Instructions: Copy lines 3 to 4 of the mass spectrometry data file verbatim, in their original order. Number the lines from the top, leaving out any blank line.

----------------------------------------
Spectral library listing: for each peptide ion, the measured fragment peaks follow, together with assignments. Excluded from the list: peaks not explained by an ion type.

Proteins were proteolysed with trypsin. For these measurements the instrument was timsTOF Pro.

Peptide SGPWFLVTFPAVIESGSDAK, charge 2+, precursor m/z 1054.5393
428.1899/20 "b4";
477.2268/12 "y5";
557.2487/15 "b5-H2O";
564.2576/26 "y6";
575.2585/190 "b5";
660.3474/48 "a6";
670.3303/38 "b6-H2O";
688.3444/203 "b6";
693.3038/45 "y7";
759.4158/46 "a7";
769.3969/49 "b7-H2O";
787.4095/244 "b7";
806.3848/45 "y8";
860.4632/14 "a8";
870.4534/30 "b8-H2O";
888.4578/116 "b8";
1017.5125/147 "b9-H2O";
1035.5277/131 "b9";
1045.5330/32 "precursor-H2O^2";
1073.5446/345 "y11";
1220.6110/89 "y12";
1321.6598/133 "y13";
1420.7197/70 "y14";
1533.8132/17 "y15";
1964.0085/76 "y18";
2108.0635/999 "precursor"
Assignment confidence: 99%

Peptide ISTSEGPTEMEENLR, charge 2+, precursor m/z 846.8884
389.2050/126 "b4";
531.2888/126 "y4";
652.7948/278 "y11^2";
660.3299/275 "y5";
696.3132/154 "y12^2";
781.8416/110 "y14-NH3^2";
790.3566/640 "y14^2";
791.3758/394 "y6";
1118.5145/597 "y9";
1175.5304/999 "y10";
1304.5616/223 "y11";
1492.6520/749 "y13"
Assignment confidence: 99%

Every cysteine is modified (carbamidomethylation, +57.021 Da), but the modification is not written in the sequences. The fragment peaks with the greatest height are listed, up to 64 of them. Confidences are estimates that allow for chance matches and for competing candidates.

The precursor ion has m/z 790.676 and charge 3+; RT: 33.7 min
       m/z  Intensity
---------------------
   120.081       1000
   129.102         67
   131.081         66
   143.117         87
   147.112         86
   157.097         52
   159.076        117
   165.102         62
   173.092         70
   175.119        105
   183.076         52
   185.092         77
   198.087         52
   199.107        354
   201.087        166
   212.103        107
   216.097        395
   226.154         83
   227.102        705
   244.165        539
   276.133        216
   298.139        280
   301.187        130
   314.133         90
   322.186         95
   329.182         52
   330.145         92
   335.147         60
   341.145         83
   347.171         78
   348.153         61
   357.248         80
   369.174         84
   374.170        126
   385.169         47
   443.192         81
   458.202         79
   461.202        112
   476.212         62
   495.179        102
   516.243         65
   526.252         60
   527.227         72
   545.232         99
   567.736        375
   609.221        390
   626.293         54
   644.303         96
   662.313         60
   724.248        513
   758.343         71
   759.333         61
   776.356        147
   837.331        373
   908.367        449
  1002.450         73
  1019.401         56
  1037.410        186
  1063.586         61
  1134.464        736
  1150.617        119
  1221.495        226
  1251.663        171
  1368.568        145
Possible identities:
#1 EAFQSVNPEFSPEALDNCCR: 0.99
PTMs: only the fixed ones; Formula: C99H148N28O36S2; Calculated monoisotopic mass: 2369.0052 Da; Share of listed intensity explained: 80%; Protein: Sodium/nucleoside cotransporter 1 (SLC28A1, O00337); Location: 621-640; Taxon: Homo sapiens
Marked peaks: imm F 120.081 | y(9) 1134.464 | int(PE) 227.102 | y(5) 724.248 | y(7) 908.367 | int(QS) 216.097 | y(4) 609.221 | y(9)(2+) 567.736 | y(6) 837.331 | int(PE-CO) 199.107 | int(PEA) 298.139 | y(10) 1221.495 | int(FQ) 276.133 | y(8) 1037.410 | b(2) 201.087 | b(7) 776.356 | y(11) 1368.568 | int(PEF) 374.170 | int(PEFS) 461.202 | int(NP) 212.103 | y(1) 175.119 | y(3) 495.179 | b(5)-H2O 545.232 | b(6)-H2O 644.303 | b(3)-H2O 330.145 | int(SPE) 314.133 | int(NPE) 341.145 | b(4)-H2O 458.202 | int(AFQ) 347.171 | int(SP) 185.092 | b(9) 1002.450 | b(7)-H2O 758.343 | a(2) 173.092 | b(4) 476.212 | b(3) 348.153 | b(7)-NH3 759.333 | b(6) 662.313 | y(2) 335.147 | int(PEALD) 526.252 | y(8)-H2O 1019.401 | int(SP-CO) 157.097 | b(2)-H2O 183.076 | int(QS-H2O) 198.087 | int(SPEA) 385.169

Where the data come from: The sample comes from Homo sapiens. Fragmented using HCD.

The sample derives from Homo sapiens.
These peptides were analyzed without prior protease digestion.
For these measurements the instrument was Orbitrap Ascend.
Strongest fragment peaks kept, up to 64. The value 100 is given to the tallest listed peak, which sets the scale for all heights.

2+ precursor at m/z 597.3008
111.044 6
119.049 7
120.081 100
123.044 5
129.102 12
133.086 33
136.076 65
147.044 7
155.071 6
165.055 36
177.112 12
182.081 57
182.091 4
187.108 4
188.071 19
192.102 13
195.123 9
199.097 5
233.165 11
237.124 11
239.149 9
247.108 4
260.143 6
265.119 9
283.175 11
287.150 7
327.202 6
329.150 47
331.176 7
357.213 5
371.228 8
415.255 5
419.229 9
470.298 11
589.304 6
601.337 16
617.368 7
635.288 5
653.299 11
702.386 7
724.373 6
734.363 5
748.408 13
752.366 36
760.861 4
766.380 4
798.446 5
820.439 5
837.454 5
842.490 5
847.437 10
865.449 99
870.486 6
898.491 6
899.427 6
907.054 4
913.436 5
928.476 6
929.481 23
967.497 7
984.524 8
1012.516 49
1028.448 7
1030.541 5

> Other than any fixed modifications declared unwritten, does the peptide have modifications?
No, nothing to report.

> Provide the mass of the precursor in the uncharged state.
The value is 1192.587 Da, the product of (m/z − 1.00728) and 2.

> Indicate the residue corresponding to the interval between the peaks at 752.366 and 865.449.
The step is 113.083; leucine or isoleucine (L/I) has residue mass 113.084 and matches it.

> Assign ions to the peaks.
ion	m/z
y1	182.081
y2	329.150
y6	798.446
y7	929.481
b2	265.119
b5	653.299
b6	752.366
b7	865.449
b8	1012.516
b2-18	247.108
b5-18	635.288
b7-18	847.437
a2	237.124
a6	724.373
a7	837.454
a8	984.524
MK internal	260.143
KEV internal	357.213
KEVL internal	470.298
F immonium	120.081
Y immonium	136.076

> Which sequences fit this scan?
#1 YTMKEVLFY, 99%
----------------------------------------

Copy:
Peptide SGPWFLVTFPAVIESGSDAK, charge 2+, precursor m/z 1054.5393
428.1899/20 "b4";